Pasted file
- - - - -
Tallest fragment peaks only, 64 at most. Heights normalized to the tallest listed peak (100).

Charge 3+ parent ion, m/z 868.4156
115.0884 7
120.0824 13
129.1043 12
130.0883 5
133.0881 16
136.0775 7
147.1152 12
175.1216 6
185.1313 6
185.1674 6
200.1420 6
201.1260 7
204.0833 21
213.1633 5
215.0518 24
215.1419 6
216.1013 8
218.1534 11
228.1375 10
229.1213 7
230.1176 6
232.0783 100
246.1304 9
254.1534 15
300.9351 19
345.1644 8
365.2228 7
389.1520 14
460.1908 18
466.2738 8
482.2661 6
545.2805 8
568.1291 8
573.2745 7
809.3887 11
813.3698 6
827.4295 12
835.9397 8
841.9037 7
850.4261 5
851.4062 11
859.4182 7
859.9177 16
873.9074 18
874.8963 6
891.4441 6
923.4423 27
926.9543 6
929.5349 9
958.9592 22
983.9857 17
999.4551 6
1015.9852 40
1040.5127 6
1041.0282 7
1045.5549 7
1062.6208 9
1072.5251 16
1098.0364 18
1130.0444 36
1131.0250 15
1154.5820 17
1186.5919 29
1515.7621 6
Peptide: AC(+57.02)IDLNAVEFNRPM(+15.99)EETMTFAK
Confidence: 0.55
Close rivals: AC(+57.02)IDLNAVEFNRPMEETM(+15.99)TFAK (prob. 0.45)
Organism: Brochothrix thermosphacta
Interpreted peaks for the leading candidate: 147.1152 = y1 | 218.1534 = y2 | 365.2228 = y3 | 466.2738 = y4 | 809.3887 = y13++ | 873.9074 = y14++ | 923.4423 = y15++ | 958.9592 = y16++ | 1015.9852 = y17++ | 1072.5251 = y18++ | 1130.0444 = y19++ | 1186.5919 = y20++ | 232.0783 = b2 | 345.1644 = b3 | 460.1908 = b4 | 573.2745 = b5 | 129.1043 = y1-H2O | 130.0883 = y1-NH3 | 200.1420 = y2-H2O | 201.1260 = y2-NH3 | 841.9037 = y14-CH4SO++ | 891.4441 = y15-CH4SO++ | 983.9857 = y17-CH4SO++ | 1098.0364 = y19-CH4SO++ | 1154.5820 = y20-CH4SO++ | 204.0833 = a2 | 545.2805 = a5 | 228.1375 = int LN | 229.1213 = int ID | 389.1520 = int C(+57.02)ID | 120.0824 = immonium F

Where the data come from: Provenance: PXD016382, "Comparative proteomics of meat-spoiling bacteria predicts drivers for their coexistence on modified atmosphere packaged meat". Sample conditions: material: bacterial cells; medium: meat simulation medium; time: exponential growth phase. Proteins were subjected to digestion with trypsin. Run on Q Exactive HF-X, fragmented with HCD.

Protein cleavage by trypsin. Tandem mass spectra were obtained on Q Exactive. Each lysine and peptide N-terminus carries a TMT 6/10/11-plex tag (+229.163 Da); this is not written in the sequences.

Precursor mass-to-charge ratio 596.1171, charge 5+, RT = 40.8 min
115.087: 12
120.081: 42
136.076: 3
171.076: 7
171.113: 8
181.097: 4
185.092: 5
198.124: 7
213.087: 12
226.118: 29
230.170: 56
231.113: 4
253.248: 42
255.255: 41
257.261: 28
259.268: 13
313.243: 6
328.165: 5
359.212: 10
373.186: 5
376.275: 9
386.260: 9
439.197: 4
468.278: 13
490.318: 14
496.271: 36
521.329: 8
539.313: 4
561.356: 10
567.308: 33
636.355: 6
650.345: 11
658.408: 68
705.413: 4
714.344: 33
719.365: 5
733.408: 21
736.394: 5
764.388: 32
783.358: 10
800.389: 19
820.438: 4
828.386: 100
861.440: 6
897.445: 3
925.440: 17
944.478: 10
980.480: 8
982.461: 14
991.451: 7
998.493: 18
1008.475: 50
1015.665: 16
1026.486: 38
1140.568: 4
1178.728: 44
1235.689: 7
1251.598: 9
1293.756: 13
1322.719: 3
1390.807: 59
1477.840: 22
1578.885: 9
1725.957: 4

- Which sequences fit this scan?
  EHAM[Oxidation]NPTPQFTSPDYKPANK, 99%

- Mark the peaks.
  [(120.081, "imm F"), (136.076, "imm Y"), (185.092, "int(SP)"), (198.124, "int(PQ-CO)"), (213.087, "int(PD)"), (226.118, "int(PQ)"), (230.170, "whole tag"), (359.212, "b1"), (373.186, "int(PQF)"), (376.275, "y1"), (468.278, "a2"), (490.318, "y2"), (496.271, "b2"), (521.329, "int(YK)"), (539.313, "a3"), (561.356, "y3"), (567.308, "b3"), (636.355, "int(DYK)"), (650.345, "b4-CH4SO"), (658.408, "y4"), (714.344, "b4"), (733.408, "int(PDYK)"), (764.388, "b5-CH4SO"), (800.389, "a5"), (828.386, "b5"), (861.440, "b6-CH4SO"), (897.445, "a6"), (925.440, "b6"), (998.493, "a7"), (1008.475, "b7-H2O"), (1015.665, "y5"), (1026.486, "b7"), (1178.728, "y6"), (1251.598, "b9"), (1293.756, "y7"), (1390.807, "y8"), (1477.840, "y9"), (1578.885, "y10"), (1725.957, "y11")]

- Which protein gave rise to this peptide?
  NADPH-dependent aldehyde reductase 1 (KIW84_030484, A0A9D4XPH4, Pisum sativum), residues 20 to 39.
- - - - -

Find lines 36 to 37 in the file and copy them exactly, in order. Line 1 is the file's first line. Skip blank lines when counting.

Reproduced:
573.2745 7
809.3887 11